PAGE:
Ti’at Society member and carpenter Mike Anderson paints a red ochre detail onto Moomat Ahiko’s side. (Stephanie Case/USC)
“Between Homelands” is a series produced in partnership with students from USC Annenberg’s School for Communication and Journalism. They’re bringing us stories of people living in California who have come from afar, or who were born in the U.S. but feel like cultural foreigners.
When Cindi Alvitre walks across the parking lot at California State University, Long Beach, she sees the asphalt, the buildings and the rows of cars. But she also sees something else. In her mind’s eye, she sees Puvungna, the sprawling tribal territory overlooking the Pacific Ocean that was once home to Tongva people.
"When I walk around, I live in two worlds,” says Alvitre. “The other one is a constant conversation with nature and with the ancestors."
Alvitre’s ancestors were the dominant culture here until the Spanish conquest. In fact, the entire Los Angeles basin and beyond -- from the hills of downtown L.A. to the beaches of Catalina Island -- is the ancestral homeland of the Tongva.
Today, Alvitre is one of fewer than 2,000 remaining Tongvan descendants. The tribe is still seeking federal recognition. And in a region that’s been home for millennia, some contemporary Tongva struggle to find their place.
For those who are struggling, Alvitre, 60, is a pillar of cultural strength, helping them to connect with their indigenous roots. She talks about how the Tongva were ocean people, living in huts by the beach, wearing grass skirts and shells, and diving for abalone. And when she needs to reconnect, she goes to the ocean.
“Nature is a comfort zone,” she says. “To sit on a rock, out at the end of the jetty, to go in the water, to watch the seals and the sea lions … [it’s healing] just to be back in the natural world."
Alvitre traces her sense of connection back to her father. He filled her childhood with stories of the past. On car rides through Southern California, he would point out Tongva burial sites and former villages, or spots where her Indian grandfather once foraged for medicinal plants.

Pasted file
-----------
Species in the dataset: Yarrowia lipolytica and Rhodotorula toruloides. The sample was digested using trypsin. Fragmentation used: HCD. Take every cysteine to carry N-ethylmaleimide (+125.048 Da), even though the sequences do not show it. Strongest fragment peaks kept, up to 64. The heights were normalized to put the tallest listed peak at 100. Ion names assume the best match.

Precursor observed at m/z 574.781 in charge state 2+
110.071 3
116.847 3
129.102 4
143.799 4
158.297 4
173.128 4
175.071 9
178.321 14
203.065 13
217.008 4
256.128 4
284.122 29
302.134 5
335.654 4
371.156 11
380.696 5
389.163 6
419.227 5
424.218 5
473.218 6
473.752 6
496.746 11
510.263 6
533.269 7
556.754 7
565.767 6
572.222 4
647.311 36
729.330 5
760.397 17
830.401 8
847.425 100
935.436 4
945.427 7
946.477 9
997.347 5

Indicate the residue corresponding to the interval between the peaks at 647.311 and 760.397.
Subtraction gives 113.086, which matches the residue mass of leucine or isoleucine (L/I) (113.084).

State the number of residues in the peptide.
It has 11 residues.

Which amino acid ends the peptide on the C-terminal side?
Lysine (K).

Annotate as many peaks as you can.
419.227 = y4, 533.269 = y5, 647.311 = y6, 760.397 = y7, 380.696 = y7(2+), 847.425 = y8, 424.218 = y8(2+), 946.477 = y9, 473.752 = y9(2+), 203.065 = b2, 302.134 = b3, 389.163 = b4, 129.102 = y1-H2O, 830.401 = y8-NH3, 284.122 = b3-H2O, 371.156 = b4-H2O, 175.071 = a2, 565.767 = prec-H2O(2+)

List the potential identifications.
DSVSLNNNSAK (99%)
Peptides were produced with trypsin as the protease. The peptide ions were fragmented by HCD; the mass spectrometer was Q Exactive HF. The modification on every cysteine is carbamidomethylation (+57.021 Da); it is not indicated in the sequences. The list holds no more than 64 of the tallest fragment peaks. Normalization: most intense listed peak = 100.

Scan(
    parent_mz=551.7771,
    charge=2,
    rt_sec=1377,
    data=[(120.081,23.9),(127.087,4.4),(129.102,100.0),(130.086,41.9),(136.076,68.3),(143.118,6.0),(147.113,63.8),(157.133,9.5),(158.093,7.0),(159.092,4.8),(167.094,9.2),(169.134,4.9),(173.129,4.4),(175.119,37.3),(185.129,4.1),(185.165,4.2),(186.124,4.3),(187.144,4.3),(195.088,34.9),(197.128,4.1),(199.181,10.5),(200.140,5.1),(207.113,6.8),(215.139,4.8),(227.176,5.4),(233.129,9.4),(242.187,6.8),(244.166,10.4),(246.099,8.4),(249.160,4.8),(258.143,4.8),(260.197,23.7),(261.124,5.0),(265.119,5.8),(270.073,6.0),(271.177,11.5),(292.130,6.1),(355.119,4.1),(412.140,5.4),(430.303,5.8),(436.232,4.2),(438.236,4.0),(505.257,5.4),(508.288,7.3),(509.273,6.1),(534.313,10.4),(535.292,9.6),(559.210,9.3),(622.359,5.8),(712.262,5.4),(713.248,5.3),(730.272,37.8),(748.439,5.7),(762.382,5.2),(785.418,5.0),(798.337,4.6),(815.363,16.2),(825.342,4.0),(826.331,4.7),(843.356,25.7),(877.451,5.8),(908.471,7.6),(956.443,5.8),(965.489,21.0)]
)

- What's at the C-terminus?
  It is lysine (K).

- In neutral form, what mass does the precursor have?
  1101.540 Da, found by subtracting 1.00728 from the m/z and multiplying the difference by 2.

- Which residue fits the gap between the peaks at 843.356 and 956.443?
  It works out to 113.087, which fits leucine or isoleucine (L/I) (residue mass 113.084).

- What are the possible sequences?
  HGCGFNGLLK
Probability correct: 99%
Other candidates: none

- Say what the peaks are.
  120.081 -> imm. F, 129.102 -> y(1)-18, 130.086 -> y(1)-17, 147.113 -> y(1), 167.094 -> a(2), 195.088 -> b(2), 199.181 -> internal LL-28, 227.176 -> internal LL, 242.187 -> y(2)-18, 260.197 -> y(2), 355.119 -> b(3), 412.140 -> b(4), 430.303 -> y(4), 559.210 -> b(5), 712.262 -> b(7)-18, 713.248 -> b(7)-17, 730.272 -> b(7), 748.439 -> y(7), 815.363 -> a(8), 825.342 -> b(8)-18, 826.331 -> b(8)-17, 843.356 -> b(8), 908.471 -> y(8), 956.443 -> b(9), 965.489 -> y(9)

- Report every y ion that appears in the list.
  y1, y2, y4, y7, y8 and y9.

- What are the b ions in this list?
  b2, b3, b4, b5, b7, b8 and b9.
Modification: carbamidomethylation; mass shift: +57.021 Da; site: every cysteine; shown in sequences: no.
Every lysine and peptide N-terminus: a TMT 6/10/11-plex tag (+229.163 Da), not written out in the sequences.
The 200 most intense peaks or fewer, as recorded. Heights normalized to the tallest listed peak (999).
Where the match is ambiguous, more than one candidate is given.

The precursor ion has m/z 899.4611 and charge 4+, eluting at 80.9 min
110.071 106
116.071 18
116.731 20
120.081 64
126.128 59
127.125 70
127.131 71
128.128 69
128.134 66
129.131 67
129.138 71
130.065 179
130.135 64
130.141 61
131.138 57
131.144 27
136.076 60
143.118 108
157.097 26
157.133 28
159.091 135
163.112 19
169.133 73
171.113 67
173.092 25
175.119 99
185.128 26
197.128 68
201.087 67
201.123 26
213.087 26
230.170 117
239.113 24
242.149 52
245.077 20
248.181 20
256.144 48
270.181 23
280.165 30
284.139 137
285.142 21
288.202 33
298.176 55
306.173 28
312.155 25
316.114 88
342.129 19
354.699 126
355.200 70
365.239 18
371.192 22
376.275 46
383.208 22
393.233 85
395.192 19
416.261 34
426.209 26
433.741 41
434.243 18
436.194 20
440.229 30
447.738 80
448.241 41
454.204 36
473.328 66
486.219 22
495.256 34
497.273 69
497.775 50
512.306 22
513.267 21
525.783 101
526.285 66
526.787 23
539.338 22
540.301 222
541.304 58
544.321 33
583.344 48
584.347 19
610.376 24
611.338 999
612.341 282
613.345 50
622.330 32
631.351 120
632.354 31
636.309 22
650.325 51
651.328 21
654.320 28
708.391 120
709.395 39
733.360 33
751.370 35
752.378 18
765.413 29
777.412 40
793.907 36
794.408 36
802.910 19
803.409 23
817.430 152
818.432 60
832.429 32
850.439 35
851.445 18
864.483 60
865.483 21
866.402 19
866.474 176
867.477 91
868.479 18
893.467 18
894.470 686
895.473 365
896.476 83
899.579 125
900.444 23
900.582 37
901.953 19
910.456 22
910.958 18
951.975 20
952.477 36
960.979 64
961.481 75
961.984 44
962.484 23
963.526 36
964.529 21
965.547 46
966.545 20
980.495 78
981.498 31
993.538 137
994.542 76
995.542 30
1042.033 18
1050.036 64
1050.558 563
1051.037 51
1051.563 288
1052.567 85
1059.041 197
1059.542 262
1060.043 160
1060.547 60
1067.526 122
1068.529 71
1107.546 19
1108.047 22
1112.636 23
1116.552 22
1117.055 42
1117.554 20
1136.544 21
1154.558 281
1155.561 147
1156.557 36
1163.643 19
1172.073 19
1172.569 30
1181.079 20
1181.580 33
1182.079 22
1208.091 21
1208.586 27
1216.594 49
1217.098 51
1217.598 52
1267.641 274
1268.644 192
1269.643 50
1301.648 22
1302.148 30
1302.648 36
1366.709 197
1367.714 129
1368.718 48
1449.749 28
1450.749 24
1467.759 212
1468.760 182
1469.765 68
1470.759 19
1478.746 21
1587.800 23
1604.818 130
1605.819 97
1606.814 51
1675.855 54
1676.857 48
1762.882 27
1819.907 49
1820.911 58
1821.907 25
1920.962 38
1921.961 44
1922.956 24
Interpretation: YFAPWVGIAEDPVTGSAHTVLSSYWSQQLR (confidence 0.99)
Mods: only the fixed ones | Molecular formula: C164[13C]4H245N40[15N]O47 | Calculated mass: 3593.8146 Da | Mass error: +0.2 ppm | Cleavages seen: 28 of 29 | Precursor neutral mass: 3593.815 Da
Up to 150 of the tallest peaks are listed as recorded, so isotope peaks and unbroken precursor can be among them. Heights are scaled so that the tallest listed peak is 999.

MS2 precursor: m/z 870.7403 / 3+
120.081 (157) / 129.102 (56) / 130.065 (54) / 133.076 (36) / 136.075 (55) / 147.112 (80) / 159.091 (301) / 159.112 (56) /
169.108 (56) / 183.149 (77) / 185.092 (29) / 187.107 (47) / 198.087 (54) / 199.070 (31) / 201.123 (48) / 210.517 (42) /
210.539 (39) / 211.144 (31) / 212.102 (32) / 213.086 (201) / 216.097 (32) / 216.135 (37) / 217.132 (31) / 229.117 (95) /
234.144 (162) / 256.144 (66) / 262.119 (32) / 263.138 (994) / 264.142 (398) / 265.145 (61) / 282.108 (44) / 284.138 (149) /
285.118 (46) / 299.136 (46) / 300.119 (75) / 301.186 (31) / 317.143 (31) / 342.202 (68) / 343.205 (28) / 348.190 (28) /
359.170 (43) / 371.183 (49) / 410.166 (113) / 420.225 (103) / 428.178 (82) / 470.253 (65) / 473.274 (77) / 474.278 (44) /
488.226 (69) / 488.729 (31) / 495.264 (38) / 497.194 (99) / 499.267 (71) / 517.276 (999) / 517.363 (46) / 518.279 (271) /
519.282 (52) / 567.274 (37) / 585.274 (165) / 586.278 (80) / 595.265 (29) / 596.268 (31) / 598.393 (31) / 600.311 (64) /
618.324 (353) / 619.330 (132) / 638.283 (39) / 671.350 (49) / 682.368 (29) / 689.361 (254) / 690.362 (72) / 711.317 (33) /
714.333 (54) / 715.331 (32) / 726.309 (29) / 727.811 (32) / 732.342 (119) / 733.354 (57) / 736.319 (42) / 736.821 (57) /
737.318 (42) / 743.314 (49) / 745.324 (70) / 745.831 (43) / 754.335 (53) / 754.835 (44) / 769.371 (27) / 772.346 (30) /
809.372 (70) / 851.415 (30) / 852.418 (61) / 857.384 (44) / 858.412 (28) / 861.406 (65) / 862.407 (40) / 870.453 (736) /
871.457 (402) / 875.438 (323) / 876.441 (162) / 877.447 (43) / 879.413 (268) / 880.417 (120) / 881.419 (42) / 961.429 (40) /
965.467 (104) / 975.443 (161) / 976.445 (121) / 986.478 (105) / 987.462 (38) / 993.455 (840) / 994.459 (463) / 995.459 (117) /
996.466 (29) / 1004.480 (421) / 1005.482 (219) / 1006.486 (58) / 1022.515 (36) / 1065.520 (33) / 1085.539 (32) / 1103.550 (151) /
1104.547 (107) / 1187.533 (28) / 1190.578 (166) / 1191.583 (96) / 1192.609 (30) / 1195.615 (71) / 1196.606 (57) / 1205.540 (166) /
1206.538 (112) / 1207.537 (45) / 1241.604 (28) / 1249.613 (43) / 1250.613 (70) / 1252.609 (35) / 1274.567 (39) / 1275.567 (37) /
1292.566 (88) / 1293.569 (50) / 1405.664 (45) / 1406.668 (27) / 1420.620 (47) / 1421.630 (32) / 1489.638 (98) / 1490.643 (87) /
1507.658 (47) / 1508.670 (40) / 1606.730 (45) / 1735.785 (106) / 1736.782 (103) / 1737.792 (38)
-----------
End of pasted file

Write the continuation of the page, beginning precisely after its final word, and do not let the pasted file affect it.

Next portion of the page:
“I was always told, ‘This is your home. Your ancestors are from this home, and this is where they are buried,’ ” she says, remembering hikes with her dad. “When he walked through there, he would tell us, ‘Shh, don’t talk loud. This is a sacred place.’ ”
That’s how the beach sand and the grassy hills -- and even the land under L.A. high-rises and strip malls -- became embedded with ancestral meaning.
Alvitre took this knowledge into her life’s work. She is a professor of American Indian Studies at Cal State University, Long Beach. And she was the first female chair of the Gabrieleno/Tongva Tribal Council.
One night, nearly 30 years ago, her ancestors came to her in a dream.
In the dream, a massive Tongvan warrior emerged from the mounds of the Saddleback Mountains. Beneath the mountains, a lake formed. Native Americans paddled across the lake in wooden canoes while speaking to each other in the Tongva language.
As soon as the rowers found their cadence, paddling in synchronicity, the warrior’s eyes opened, the mountains parted and the canoes set forth onto the ocean, toward Catalina Island.
“It was this amazing vision of mountains that I grew up around in Orange County, but here [are] these boats I’ve never seen,” says Alvitre.
Two weeks later, she got a call from Jim Noyes of the California Indigenous Maritime Association. He asked if she’d be interested in reviving her tribe’s naval culture by building a ti’at -- a traditional Tongvan canoe.
“He described the boat in my dreams,” Alvitre says. “I was really blown away.”
Noyes and Alvitre joined forces then to start the Ti’at Society. The group built Moomat Ahiko (Tongvan for “Breath of the Ocean”) -– the first and only modern ti’at in Southern California.
This spring, after more than two decades of use, Moomat Ahiko underwent repairs. At Cal State, Long Beach -- the former site of the village of Puvungna -- Ti’at Society members met every Sunday to restore the boat. They fixed leaks, gave it a chestnut-colored stain and painted a red ochre around its glittering abalone accents.
Alvitre and her group displayed the new and improved ti’at at the 45th Annual Cal State Puvugna Pow Wow in March. Moomat Ahiko was a focal point amid the singers, drum circles and throngs of dancers dressed in the regalia of many tribes.
The next destination for Moomat Ahiko is the ocean. Members of the Ti’at Society plan to return the boat to the water in a ceremony this summer.
The ceremony will allow more Tongva to connect with the ocean -- and with their heritage. For Alvitre, that connection is so key to her identity that Moomat Ahiko is tattooed on her arm. Through immersing herself in Tongvan maritime culture, she’s unlocked a passion that feels like home.
“This is my life,” says Alvitre. “This is the language I feel comfortable speaking."